Anti-monopoly policy

The Ukrainian economy is highly internationalized. In 2006, exports constituted about a third of GDP, imports more than 40%. According to the State Statistics Committee, Ukraine’s foreign trade balance was negative in 2007 at $10.6 billion and in 2008 at $18.5 billion, while exports and imports were growing. In 2008, exports to CIS countries amounted to 35.5% of all exports, while the EU accounted for 27.1%. Ferrous metals and associated products dominate Ukraine’s exports at 42% (2008). CIS countries account for 39.2% of all imports (mostly energy resources), while 33.7 % come from the European Union.

After years of negotiations and reforms, Ukraine finally joined the World Trade Organization (WTO) in May 2008. In 2007, Ukraine started negotiations on a new Association Agreement with the European Union, which is to include a deep Free Trade Area. The new agreement, which will replace the 1994 Partnership and Cooperation Agreement between Ukraine and the European Union, will also pave the way for extensive harmonization of Ukraine’s regulatory framework with that of the EU. Ukraine’s leaders have indicated willingness to start trade negotiations with Turkey, the Nordic countries, the United States, Canada and several other states.

Foreign trade is liberalized according to WTO rules. However, import tariffs of an additional 13% were introduced in February 2009 for a period of six months – mainly on food products to protect domestic producers and reduce inflation during the financial and economic crisis.

Liberalization of foreign trade

Ukraine has a two-tier banking system, with the independent National Bank of Ukraine (NBU) as a supervisory and regulating body, and commercial banks that serve economic actors and private households. In the period under review, Ukraine’s banking sector became much larger and more sophisticated. In March 2008, 176 banks maintained operations in the country. Foreign-owned banks accounted for 37% of banking system capital and have strengthened the sector. Transparency (in terms of ownership) has improved, and by the end of 2007, non-performing loans had decreased to about 13% of the total. The Ukrainian stock market is underdeveloped. Most investment is financed by bank credits, rather than from the sale of stocks.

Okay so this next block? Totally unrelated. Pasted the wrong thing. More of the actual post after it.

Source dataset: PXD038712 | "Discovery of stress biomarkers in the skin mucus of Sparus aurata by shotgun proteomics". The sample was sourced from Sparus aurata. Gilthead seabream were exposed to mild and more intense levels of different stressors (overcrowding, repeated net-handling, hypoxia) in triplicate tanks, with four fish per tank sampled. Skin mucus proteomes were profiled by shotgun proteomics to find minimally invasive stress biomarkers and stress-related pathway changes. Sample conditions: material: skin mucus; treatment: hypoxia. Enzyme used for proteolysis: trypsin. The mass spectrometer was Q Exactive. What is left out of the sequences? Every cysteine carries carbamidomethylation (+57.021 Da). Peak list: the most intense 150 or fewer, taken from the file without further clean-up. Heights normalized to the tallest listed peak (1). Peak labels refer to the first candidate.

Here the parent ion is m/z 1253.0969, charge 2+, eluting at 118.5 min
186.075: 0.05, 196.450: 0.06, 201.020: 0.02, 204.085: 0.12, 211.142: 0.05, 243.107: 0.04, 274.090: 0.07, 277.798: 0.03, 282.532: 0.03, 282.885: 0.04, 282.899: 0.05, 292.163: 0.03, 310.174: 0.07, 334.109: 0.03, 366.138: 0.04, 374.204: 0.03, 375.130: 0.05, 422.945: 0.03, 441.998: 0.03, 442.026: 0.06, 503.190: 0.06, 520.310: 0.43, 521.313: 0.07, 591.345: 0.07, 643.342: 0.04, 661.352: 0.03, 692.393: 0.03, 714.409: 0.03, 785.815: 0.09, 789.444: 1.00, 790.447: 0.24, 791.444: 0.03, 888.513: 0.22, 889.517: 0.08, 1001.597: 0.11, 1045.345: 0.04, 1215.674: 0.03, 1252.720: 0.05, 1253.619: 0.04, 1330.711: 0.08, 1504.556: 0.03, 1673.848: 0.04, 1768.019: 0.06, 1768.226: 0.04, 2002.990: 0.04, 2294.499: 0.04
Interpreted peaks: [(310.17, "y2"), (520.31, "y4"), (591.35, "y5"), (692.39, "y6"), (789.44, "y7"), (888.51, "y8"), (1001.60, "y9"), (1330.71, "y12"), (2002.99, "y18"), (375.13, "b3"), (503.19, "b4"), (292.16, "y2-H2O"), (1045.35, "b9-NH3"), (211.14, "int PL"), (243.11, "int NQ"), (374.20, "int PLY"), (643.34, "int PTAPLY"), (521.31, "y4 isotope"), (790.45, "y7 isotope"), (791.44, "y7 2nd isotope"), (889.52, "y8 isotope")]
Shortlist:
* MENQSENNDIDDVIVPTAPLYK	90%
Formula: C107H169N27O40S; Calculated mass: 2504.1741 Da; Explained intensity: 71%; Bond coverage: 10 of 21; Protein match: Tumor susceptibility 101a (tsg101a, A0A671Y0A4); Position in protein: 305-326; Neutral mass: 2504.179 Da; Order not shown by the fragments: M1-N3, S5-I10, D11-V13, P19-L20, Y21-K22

Several banking system weaknesses were revealed and exacerbated by the global financial crisis in 2008. Credit growth, mainly to private households, had substantially accelerated and was mostly financed by international credits – a very lucrative business for Ukraine’s banks. Banks became increasingly dependent on foreign funding (mostly short-term borrowing), while possessing little equity capital. Due to the global liquidity crisis, Ukrainian banks and companies lost access to these overseas loans. Mass depositors’ demands for pre-term repayment of deposits led to intensive cash outflows in the banking system. The banks simultaneously increased interest rates under loan agreements and stopped issuing loans. In early 2009, credit rating agencies downgraded the country’s banks further. Several banks came under direct control of the NBU and received liquidity aid. At the time of writing, close to 40 banks appeared to hold the potential for collapse; others were supposed to receive state support for recapitalization. The European Bank for Reconstruction and Development (EBRD) announced it would provide a €500 million loan to recapitalize Ukrainian banks.